British filmmaker Michael Winterbottom’s new film, Greed stars veteran Steve Coogan as Sir Richard McCreadie, a money and limelight craving business mogul. The satire aims to shed light on income inequality and corruption within the fashion retail world. In this elite-run industry, billionaires sit at the top while underpaid women in underdeveloped countries suffer, despite doing the real work.
The film follows McCreadie’s (Coogan) attempt to “plan” a star studded and at times, impossible, 60th birthday party. Only if “plan” meant bossing all your subordinates around with ridiculous and outlandish requests. All the while, McCreadie’s life is revealed through his many family members and colleagues, outlining his transformation from British boarding school student to “King” of a High street clothing empire. But as we know, being a king implies not following common law, and being “King” doesn’t necessarily mean people respect you.
Filmed primarily on the beautiful backdrop of Mykonos, Greece, the film attempts to be allegorical, showing the pitfalls of immense greed and lack of compassion. The party, fittingly themed as a mythic Gladiator party, opens the door for metaphors referring to Greco-Roman myths about family, power strife and (you guessed it) greed.
As the story unfolds to its unforeseen climax, we see how McCreadie’s corrupt and super-rich ways have infected his family and colleagues in ways unforeseen by the family members themselves. A strained father-son relationship, an emotionally disconnected reality TV star daughter and a broken money marriage to Samantha (Isla Fisher) are just a few of the many problems that don’t seem to concern Rich. We see a man completely enveloped in his own fame and fortune incapable of recognizing the world around him crumble to his own demise.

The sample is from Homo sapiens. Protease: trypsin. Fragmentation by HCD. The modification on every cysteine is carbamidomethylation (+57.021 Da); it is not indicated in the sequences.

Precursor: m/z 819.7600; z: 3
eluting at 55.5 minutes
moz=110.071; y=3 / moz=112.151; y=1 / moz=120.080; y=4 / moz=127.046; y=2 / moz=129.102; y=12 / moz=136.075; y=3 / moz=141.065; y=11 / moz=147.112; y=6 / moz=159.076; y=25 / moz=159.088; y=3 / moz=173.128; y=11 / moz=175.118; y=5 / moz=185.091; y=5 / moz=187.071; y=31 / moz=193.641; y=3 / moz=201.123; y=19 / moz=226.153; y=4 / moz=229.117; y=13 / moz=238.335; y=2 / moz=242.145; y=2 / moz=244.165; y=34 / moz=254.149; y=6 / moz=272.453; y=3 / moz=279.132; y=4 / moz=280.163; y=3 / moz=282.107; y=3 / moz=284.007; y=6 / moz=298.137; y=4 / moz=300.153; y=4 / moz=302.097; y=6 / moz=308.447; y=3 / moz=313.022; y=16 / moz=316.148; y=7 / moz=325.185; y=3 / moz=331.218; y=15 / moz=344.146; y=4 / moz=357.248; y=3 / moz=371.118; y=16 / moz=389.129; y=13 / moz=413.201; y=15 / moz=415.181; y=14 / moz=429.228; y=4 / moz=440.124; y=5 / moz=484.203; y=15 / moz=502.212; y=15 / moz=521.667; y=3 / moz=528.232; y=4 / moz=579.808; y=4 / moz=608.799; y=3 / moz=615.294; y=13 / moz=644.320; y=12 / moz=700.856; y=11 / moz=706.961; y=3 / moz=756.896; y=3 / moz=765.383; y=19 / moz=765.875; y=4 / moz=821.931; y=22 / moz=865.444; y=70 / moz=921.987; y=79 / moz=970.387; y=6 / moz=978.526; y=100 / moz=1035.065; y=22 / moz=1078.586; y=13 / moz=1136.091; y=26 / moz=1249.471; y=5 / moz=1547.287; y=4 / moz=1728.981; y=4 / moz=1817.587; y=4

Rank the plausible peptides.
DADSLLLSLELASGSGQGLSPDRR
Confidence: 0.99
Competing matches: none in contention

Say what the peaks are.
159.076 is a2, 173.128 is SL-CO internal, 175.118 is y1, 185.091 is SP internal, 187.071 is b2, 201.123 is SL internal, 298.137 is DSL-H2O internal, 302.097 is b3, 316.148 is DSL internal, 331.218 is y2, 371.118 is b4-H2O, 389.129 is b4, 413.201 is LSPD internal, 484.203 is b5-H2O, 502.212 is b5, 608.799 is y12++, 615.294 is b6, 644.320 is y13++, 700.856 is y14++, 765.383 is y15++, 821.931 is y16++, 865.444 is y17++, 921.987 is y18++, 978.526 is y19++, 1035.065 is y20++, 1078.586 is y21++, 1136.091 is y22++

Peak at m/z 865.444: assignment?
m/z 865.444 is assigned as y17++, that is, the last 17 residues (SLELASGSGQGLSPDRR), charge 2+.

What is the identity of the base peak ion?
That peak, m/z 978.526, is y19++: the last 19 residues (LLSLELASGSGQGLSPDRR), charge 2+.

Despite being a conduit for this important satirical message, there are moments in Greed that connect and others that fall short. It delivers on the comedy side, with Coogan really showing his comedic chops and taking the reins here. At times he really shines (even more than his character’s fake teeth) with his witty insulting banter. Specifically, any sequence taking place at the DIY coliseum, that Rich is unrealistically tasking his workers with completing, is sure-fire comedy.
However, the movie feels bogged down by unexplained character connections and unsatisfying story arcs. We are introduced to characters whose importance is not fully explained until it’s really too late. The film’s focus suddenly shifts from what seems to be a story about McCreadie’s character journey to an assistant’s character journey and her manifestation of getting even. Without revealing much, it feels incredibly convenient that this SPECIFIC assistant, with her SPECIFIC backstory, is working for McCreadie at this very time and place.
I would like to praise the decision to cast a different actor as young Rich McCreadie (Jamie Blackley). This proves to be a fulfilling decision that enforces the timeline of the film. It not only feels believable, but it directly helps viewers buy into the crown jewel of the film: its main character. But to directly contradict this, they have Shirley Henderson, the actress portraying McCreadie’s Mother, play her at both young and old age.
Verdict: 2.5 out of 5 Stars.
Michael Winterbottom delivers a beautifully shot and original new story that has all the right intentions, but falls short in terms of execution. There are certain aspects of Greed that can take the viewer out of the story as well, like the attempt to make Shirley Henderson look like a woman in her 80s with just a little prosthetics and a wig. Sure you’ll get some laughs from this quick flick, but it suffers from a story and characters that feel convoluted and slightly unexplained at the same time.
Overall this movie accomplishes the goal to make its audience laugh, but hits less hard than it feels it could have.